Do you have a routine? How to find your daily groove

Do you have a routine? Here’s how to find your daily groove

In an age of disruption and chasing spontaneity there’s still something to be said for predictability and process. However, when the notion of routine is proffered, a shudder of boredom ensues. Many creative types or innovators feel that the drudgery of routine is an enemy of the imagination. One of the most iconic and revered American writers, John Steinbeck, lamented, “It’s a hard thing to leave any deeply routined life, even if you hate it.” Yet, when novelty is all you seek, you forget the subtle power of routine and how it can be woven into your life to enhance and to stabilise you.

Finding your groove

While variety may be the spice of life, in times of adversity having those rituals and routines can be the glue that keeps our lives intact. It is not merely the routine that shores us up but the acknowledgment that our values are stored in these very habits.

Falling back onto a routine can help to make sense of what can be an incomprehensible situation at the time.

Routine allows you to default to auto-pilot when life throws you a curve ball. When couples are going through a separation, the daily and at times mundane routines of making school lunches, dropping kids at soccer or going for that early-morning run can actually save them from falling apart. A routine not only can act as an effective coping mechanism but also it reminds you of what matters to you: your kids or your health, for instance. Falling back onto a routine can help to make sense of what can be an incomprehensible situation at the time.

Indeed a well-rehearsed routine can even save you from yourself. When your emotional life is in turmoil, it actually affects your physiology. Stress hormones deliver messages either to run away or to make a stand. You can become confused and disoriented as you try to create order out of chaos.

You brace yourself and, beyond needing love and support from others, you fall back onto your own store of resilience as you resist or accept change. This is where well-established routines can be your salvation.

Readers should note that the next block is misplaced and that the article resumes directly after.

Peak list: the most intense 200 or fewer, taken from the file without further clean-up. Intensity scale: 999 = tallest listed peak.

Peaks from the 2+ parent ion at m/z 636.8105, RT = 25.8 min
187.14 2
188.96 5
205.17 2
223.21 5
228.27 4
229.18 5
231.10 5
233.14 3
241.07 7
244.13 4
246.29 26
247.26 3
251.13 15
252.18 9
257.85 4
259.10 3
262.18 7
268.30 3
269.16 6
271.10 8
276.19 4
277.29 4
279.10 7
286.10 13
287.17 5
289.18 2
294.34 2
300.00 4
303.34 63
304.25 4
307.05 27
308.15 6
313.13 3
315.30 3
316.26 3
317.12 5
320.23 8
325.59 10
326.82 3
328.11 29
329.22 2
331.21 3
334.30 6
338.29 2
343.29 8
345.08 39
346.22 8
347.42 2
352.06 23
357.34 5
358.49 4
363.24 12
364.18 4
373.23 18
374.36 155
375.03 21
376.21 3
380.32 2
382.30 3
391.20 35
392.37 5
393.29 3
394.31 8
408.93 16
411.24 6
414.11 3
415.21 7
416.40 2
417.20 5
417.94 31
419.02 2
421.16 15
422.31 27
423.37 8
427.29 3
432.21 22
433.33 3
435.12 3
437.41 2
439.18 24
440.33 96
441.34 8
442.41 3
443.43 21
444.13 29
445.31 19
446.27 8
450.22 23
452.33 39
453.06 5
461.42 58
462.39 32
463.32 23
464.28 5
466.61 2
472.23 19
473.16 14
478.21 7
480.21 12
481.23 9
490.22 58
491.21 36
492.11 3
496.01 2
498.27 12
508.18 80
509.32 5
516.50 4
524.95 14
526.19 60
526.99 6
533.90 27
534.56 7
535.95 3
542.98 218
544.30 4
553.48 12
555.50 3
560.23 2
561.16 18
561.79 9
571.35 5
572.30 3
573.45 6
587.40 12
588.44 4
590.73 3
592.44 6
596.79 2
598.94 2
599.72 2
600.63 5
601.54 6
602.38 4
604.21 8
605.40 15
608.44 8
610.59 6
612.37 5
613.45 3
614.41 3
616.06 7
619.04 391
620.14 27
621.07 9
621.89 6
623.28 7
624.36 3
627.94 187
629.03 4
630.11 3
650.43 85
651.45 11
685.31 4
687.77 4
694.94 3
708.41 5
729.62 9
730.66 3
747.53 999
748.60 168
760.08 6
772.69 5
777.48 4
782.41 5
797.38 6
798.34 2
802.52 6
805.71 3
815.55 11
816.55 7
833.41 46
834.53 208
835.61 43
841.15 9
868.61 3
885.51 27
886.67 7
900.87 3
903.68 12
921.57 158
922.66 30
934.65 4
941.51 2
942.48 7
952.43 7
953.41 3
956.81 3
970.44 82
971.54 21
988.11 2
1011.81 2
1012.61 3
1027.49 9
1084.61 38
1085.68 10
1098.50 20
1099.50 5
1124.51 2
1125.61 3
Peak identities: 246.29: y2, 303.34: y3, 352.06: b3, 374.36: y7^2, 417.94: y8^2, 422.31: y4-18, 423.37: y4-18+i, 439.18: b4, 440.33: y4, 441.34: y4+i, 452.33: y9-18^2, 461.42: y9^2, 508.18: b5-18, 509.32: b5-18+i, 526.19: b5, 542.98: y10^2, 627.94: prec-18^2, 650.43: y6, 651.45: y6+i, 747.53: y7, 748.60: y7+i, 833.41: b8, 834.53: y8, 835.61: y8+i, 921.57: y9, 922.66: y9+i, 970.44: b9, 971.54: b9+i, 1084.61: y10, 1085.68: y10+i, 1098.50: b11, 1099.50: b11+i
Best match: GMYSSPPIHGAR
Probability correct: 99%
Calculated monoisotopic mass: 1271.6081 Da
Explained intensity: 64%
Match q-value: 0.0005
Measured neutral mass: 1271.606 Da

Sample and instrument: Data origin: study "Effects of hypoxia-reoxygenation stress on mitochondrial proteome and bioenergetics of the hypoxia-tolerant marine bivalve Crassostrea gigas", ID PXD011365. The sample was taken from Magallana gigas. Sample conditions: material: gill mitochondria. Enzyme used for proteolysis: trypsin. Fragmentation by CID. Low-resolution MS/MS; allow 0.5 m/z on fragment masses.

Marissa’s tale

When mother of two Marissa learned one evening over dinner that her husband of 12 years was leaving, she went into a depressing tailspin. She suddenly had to process information of which she couldn’t make sense. Yet in the back of her mind she knew she had to proverbially keep the show on the road.

While dealing with this news, she found comfort in the everyday activities that had to be done and which she could do without thinking. Even in the boring tasks she found reassurance and by simply performing them on a daily basis she gained a sense of purpose and dignity.

Routines and boundaries actually keep children safe and relieve them of the pressures of always being online emotionally and mentally.

She did change it up, though. Always a runner, she found the cardio pace agitating, which spiked her adrenalin levels, leaving her at times overwhelmed. So, at the age of 44, she tried yoga for the first time. It was not easy and she found the mantras all a bit silly.

Then one day it just clicked. She was going through the motions of a “sun salutation”, a sequence of poses to create a flow of movement. She’d initially found it repetitive and boring but as she felt the heat generate through her body she was suddenly struck with an inner peace and sense of acceptance. Her practice had saved her and what was once routine became ritual — a ritual that brought joy, a new community of friends and a regaining of self.

Routine is child’s play

Research shows that children and adolescents are experiencing high levels of anxiety and depression. The diagnosis of children with ADHD where medication is dispensed indicates how fast a world they live in.

Just when you got used to the term millennials along comes the descriptor Linksters, coined for those born after 2002. This generation has grown up only knowing technology literally from the day they were born; it’s highly likely they peered into a screen before a page. Unlike their generational predecessors, they are or will soon face the avalanche of social media, smartphones and -TVs, apps and virtual concept games. Now more than ever those in this cohort, also known as Generation Z, need boundaries and routines to keep them from shutting down themselves.